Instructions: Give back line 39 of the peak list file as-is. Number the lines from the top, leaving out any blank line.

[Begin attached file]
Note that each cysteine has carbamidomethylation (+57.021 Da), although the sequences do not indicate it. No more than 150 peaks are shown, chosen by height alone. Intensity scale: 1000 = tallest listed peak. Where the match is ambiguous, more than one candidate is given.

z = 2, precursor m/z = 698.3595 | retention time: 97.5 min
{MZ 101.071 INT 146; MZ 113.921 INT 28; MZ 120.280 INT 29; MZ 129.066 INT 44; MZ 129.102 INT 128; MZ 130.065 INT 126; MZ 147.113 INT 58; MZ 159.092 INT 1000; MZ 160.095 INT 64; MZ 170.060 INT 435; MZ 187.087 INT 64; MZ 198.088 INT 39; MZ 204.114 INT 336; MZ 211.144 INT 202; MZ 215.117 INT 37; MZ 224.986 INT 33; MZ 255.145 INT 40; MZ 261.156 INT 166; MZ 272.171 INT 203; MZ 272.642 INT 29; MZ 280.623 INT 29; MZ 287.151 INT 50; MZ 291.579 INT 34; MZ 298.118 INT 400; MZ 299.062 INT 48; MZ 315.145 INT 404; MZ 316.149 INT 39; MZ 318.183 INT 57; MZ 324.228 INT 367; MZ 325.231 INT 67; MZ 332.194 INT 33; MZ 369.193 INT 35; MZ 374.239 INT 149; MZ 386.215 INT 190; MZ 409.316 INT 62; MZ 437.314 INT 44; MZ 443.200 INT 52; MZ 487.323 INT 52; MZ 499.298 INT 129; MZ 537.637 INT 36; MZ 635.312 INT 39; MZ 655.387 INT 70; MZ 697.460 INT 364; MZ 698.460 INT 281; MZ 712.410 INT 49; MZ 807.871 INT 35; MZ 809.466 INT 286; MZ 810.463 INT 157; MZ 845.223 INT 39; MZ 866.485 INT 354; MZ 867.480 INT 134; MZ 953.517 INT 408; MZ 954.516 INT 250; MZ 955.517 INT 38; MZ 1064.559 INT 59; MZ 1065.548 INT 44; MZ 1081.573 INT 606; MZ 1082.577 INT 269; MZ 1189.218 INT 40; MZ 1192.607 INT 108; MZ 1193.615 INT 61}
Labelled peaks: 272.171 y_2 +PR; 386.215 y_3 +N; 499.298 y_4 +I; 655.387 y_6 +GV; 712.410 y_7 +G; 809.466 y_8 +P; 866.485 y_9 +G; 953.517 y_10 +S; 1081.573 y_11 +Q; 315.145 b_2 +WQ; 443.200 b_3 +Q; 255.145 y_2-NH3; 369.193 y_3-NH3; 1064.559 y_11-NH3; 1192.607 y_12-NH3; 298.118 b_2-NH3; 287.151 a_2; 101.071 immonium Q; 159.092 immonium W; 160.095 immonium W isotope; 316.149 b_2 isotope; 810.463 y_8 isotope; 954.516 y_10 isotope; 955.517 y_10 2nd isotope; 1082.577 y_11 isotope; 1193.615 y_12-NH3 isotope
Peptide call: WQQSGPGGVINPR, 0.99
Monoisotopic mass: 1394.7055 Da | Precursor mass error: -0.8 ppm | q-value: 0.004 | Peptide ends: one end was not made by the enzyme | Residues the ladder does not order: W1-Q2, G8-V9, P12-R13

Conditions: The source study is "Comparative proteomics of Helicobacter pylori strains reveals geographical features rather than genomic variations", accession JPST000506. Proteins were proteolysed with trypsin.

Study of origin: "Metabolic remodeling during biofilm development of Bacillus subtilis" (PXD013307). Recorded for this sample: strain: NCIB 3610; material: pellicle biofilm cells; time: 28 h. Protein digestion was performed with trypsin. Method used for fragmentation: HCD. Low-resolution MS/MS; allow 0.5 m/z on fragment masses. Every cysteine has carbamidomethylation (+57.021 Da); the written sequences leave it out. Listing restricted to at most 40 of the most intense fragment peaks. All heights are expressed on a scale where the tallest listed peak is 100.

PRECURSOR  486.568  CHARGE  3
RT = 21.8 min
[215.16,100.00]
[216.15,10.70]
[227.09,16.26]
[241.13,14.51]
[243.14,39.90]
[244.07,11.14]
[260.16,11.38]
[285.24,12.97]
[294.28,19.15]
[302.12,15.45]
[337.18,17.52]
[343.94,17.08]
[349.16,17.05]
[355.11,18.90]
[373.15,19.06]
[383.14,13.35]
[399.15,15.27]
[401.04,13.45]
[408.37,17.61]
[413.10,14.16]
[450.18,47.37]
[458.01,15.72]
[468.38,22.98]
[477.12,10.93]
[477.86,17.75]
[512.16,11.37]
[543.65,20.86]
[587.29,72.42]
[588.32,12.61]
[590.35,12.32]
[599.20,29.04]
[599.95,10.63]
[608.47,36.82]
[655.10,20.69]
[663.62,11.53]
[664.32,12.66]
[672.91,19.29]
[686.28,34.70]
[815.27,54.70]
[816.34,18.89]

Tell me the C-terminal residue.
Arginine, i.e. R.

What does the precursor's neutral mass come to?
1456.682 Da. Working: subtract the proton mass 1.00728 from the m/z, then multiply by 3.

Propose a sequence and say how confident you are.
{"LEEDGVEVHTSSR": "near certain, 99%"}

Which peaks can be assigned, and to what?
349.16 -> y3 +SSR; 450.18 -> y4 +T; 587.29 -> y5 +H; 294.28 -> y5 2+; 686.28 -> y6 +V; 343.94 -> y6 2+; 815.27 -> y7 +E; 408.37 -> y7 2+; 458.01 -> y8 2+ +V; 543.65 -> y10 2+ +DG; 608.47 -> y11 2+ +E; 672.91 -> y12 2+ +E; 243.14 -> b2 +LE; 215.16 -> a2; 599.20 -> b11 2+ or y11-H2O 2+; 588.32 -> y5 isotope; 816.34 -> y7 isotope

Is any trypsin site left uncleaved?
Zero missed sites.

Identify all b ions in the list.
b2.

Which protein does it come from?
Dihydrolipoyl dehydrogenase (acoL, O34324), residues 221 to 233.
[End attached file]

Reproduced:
[588.32,12.61]